With spread dispersion growing within the high yield space, fundamental credit research will prove critical to capital preservation as the year progresses. In our view, our highly experienced team of fund managers and credit analysts are well placed to demonstrate the value that active management can deliver in such an environment.
The fund aims to provide a combination of capital growth and income to deliver a return that is higher than that of the global floating rate high yield bond market (as measured by the BofA Merrill Lynch Global Floating Rate High Yield Index (3% constrained) USD Hedged) over any five-year period. At least 70% of the fund is invested in high yield floating rate notes (FRNs), focusing on FRNs issued by companies with a low credit rating, which typically pay higher levels of interest to compensate investors for the greater risk of default. Part of the fund may be invested in other fixed income assets, such as government bonds. Asset exposure is gained through physical holdings and the use of derivatives.
Past performance is not a guide to future performance.
The benchmark is a comparator against which the fund’s performance can be measured. The index has been chosen as the fund’s benchmark as it best reflects the scope of the fund’s investment policy. The benchmark is used solely to measure the fund’s performance and does not constrain the fund's portfolio construction.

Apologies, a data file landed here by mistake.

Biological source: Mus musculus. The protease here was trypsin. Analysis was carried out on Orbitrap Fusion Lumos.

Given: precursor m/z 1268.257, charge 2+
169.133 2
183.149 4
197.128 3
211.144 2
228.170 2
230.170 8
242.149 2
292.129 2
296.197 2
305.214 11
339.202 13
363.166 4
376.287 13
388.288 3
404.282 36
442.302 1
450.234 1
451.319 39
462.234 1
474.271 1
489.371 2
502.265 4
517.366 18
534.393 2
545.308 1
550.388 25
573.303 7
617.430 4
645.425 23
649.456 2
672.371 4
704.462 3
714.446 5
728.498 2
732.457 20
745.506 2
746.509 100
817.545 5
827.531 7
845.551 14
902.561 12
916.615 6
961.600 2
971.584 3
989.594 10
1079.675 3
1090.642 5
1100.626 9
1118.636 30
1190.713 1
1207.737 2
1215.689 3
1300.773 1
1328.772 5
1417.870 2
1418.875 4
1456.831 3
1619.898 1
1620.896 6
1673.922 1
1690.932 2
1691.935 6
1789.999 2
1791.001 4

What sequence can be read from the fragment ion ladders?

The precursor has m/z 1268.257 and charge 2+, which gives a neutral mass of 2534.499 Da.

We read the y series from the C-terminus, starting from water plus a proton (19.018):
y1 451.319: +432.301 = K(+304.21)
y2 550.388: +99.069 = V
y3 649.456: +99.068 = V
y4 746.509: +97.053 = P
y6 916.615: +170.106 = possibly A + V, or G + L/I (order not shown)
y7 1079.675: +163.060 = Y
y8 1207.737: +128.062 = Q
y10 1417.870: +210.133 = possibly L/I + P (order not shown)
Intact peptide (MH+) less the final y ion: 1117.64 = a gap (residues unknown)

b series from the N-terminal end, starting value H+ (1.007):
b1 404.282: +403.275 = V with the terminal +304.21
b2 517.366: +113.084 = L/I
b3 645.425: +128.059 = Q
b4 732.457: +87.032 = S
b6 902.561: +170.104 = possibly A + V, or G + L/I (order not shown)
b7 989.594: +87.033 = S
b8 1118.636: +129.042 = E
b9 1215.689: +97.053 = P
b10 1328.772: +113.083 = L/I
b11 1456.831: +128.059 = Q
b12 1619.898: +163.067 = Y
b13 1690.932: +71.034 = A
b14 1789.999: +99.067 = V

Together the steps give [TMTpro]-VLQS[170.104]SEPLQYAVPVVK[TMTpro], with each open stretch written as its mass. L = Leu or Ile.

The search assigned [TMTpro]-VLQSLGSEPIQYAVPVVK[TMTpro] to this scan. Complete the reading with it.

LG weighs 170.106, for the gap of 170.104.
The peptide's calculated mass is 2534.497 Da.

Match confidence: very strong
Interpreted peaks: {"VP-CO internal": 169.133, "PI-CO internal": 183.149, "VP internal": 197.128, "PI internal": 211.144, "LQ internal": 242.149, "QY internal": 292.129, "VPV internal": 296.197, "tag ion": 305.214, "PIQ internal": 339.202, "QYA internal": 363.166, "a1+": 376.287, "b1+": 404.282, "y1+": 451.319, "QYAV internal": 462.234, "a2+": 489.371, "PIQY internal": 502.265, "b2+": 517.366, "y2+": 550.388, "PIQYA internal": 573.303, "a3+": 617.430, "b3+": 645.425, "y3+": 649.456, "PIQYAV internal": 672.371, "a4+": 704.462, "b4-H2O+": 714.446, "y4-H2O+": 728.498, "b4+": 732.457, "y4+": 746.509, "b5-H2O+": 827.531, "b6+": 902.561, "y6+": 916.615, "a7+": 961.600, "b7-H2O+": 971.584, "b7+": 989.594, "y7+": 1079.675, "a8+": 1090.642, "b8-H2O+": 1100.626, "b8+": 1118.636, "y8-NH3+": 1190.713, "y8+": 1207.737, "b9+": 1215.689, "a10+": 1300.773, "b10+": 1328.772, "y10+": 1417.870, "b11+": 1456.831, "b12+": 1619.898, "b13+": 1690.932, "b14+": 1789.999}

The fund is actively managed. The investment manager has complete freedom in choosing which investments to buy, hold and sell in the fund. The fund’s holdings may deviate significantly from the benchmark’s constituents.
Fund performance prior to 21 September 2018 is that of the EUR Class A-H Accumulation of the M&G Global Floating Rate High Yield Fund (a UK-authorised OEIC), which merged into this fund on 7 December 2018. Tax rates and charges may differ.
Source: Morningstar, Inc and M&G, as at 30 April 2023. Returns are calculated on a price-to-price basis with income reinvested. Benchmark returns stated in EUR terms.
Further details of the risks that apply to the fund can be found in the fund’s Prospectus.
Other important information
The fund allows for the extensive use of derivatives.
Investing in this fund means acquiring units or shares in a fund, and not in a given underlying asset such as a building or shares of a company, as these are only the underlying assets owned by the fund.
The value of investments will fluctuate, which will cause prices to fall as well as rise and you may not get back the original amount you invested. Past performance is not a guide to future performance.